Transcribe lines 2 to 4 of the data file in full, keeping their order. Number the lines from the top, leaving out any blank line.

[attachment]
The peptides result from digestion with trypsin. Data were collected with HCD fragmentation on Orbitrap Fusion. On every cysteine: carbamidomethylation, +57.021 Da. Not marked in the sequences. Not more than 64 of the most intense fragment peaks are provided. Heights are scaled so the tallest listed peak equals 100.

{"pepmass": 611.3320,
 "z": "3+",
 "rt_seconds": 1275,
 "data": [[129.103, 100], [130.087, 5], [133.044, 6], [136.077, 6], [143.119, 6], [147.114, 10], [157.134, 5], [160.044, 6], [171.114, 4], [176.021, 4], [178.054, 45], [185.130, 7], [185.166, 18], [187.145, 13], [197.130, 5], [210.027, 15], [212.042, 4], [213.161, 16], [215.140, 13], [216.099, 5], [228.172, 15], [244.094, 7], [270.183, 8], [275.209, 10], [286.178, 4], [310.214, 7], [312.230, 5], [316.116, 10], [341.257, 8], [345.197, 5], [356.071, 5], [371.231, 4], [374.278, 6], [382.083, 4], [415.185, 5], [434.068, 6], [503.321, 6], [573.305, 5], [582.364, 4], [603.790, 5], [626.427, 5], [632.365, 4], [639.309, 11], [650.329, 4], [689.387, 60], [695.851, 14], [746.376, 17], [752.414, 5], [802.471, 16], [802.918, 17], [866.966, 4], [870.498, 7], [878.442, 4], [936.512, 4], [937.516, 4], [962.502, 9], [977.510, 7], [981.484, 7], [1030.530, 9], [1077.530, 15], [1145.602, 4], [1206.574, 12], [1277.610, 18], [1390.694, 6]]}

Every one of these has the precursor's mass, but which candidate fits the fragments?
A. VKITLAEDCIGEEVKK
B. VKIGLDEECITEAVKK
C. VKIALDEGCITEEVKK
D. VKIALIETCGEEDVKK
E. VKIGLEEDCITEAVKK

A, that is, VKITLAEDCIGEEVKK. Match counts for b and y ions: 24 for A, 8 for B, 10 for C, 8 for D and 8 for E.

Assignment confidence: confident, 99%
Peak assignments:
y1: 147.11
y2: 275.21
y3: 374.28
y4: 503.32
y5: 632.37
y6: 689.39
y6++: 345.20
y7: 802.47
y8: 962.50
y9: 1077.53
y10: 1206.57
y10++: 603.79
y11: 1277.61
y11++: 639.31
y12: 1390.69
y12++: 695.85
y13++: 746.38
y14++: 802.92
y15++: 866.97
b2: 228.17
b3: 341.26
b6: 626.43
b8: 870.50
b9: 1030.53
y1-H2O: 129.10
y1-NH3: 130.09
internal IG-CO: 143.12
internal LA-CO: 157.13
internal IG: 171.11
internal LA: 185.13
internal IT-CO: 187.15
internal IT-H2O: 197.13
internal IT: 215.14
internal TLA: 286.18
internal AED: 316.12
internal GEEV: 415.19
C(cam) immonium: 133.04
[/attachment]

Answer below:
{"pepmass": 611.3320,
 "z": "3+",
 "rt_seconds": 1275,